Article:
3 Factors facing DM community
3 Factors facing DM community
Great post by Rob and BMF. I responded below as this article felt pretty pertinent to what we are doing now at StreetHawk.
Three key factors facing Direct Marketing community in next three years
By Rob Chandler, Head of Marketing Sciences, BMF.
Historically Direct Marketing has been perceived as being at the grubbier end of marketing. We have often misconstrued as direct selling. Many have defined us as a “channel” within the marketing team with its KPIs confined to “response” numbers on a marketing plan. We have been accepted only as the necessary evil, the only clearly quantifiable figures to the bottom line.
The world has changed. Dan McFadden’s Nobel Prize winning paper (Nobel laureate for economics in 2000) proved the case that connected people’s behaviour (at an individual level) with macro-economic theory. His studies fueled a tsunami of amazing thinking from behavioural economists and psychologists around the world, and as it entered the mainstream in books such as “The Tipping Point” and “Predictably Irrational”, the broader marketing community slowly came to the realisation that many of the traditional advertising and marketing mechanics are fundamentally flawed, and that the most effective way to engage people is to get them to act and interact. To do something differently. To change their behaviour.
While I believe the challenges presented by the proliferation of data and technology should not be underestimated, we have been talking about them for years and they are now well charted. I believe that the most significant challenges we as an industry face are more fundamental. Below I have outlined two global and one local challenge our industry will face over the next 3 years.
Challenge 1: No one likes “I told you so”
Behavioural change is the underlying philosophy of Direct Marketing. It always has been; relationship marketing, loyalty programs, a good old fashioned DR ad or a beautifully crafted letter, are all the tools of our trade designed to drive response, interaction and change behaviour. However, as the mechanics of our trade have become mainstream, far from staying true to our convictions, we started to question ourselves. Almost everything has an aspect of direct response to it, and yet direct marketing has an air of losing relevance.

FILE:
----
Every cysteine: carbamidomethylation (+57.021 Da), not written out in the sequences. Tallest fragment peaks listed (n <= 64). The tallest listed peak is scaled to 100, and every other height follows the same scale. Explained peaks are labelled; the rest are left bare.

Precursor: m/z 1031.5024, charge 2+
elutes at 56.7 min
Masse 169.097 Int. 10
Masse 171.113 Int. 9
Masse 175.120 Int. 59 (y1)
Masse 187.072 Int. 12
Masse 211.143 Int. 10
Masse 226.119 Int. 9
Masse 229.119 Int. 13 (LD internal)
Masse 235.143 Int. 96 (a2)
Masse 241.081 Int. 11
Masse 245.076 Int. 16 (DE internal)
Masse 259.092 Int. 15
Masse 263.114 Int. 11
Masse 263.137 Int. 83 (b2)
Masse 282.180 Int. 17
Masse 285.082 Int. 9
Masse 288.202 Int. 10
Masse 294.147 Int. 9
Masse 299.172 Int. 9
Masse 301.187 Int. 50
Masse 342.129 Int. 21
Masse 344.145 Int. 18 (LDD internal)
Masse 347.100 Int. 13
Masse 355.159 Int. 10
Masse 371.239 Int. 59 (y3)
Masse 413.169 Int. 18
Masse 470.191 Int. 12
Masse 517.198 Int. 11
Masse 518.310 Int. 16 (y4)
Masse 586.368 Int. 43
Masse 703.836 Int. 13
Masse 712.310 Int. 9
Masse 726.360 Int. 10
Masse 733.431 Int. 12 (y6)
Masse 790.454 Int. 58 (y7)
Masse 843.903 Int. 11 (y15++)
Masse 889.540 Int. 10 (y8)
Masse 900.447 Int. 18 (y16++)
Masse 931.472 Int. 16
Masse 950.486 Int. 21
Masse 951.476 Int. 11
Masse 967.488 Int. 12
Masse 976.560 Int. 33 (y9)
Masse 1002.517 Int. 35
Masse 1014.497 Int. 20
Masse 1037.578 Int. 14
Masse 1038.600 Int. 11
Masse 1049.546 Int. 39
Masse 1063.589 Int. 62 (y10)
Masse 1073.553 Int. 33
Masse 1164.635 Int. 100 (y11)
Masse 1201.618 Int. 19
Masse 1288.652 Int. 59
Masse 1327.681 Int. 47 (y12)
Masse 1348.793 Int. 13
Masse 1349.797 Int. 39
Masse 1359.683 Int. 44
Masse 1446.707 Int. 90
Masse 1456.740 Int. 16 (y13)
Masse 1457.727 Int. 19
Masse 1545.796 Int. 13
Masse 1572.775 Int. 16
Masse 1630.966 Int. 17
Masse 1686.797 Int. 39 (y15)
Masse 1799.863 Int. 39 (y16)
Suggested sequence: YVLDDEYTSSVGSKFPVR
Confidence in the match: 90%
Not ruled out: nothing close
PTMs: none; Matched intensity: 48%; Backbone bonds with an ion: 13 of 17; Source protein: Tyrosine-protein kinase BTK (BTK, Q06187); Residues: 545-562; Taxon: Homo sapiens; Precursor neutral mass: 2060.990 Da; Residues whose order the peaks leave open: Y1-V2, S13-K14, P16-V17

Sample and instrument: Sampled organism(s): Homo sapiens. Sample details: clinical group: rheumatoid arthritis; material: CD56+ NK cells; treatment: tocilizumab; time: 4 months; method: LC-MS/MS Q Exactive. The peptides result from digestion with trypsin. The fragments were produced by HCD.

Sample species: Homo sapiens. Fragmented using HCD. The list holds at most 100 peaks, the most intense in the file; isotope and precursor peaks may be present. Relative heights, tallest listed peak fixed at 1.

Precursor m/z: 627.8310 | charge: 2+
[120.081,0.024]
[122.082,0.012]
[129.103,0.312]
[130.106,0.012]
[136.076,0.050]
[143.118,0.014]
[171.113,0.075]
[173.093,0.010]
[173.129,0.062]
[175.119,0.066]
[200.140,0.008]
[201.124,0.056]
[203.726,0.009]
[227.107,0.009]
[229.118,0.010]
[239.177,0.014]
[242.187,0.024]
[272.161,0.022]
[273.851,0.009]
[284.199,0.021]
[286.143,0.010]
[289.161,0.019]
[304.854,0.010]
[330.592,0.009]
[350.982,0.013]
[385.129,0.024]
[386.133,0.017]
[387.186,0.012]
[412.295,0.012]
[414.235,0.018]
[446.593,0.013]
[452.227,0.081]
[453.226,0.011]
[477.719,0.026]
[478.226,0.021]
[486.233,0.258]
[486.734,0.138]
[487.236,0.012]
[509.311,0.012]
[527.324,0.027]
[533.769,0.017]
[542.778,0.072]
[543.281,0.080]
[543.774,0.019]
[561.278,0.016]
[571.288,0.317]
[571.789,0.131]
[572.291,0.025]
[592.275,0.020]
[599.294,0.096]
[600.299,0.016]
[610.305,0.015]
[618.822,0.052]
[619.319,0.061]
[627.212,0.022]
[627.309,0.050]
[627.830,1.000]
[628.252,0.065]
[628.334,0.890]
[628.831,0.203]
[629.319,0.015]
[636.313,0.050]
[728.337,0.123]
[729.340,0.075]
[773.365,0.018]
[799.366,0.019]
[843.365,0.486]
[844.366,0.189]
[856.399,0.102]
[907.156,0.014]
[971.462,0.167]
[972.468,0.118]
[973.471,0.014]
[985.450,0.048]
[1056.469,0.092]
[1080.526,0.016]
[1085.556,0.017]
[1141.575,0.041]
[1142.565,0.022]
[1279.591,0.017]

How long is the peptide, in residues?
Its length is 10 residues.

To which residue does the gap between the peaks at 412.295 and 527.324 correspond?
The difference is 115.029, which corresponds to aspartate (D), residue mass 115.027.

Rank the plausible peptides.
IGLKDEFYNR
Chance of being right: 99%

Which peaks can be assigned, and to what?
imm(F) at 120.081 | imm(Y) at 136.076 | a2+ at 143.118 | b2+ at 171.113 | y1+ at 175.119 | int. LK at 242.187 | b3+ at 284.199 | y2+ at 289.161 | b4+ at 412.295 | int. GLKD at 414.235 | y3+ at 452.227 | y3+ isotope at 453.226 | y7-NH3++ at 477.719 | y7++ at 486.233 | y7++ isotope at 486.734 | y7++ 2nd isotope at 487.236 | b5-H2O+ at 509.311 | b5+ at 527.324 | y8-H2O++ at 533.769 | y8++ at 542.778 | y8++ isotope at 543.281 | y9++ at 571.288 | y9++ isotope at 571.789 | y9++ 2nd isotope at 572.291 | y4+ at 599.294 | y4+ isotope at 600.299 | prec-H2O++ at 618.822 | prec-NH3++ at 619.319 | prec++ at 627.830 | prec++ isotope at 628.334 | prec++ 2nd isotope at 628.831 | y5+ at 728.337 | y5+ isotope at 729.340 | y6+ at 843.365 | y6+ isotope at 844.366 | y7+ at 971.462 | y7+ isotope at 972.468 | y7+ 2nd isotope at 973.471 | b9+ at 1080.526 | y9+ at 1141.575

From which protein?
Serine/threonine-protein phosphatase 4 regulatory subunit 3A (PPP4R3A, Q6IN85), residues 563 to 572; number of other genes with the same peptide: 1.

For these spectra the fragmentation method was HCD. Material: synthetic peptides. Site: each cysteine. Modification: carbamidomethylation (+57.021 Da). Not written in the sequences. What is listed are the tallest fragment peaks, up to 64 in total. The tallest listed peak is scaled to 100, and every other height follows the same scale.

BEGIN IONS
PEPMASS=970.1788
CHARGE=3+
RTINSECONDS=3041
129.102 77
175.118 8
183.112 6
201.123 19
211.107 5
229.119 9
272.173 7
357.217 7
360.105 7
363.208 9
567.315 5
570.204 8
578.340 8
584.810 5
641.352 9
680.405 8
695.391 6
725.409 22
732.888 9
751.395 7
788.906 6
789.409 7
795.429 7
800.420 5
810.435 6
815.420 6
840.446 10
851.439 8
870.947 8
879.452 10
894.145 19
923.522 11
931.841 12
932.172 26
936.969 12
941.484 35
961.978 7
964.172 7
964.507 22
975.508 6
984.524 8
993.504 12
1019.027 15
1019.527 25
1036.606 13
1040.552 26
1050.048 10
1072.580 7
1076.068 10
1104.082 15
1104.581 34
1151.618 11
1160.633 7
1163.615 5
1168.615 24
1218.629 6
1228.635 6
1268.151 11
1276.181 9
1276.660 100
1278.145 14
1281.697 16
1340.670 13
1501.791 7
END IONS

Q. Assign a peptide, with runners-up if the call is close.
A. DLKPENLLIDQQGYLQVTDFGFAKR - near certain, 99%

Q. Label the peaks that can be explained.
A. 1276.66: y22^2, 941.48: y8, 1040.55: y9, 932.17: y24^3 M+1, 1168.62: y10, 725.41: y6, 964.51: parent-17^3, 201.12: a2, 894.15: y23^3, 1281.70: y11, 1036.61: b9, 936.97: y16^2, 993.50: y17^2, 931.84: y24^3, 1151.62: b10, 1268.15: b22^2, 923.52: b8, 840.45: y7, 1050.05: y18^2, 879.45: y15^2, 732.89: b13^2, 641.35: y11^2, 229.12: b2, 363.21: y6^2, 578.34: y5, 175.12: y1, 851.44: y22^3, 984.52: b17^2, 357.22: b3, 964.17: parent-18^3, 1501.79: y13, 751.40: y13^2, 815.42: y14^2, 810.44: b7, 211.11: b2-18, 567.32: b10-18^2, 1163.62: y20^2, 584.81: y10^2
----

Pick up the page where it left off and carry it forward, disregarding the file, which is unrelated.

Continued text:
DM Challenge 1 is for big thinking and leadership over executional small mindedness; we need people to stand on stage and be at the forefront of emerging technologies and trends. We need to change people’s attitudes through our behaviour; we need to be proud to be sitting on the bleeding edge of mainstream marketing. Our behaviour will determine our future relevance and the attraction of the brightest talent to our industry.
Challenge 2: “I want it and I want it NOW”
Real-time presents many technological challenges, but fundamentally with a savvy business case and confidence in partners, we now have the tools to collect, manage and communicate cross-platform in real-time. For me, the big challenge that real-time presents is organisational. We can already see the creaking tensions in the relationship between CIO and CMO, a challenge that is set to increase across the boardroom.
For most organisations, historically marketing is a “bolt on” to the side of the business focused on “promotion” rather than the whole marketing mix. Promotion is controllable; it works on the organisation’s rules often to a structured yearly calendar. Real-time demands instant response on a customer’s terms, not the organisations. In order for that response to be managed at the frontline, the marketing team, corporate affairs, PR, IT and product have to be cohesive. Many have spoken about customer centric marketing, but now is the time when rhetoric need to be actioned and in order for it to do so the entire organisation needs to be aligned.
DM Challenge 2 is about people and organisational change management; customer centricity has long been the domain of the direct marketer, now is the time for CRM to lose the association it has developed to software programs and return to its roots as an organisational management philosophy, it is only then that real-time can be truly delivered.
Challenge 3: “the terrible teens”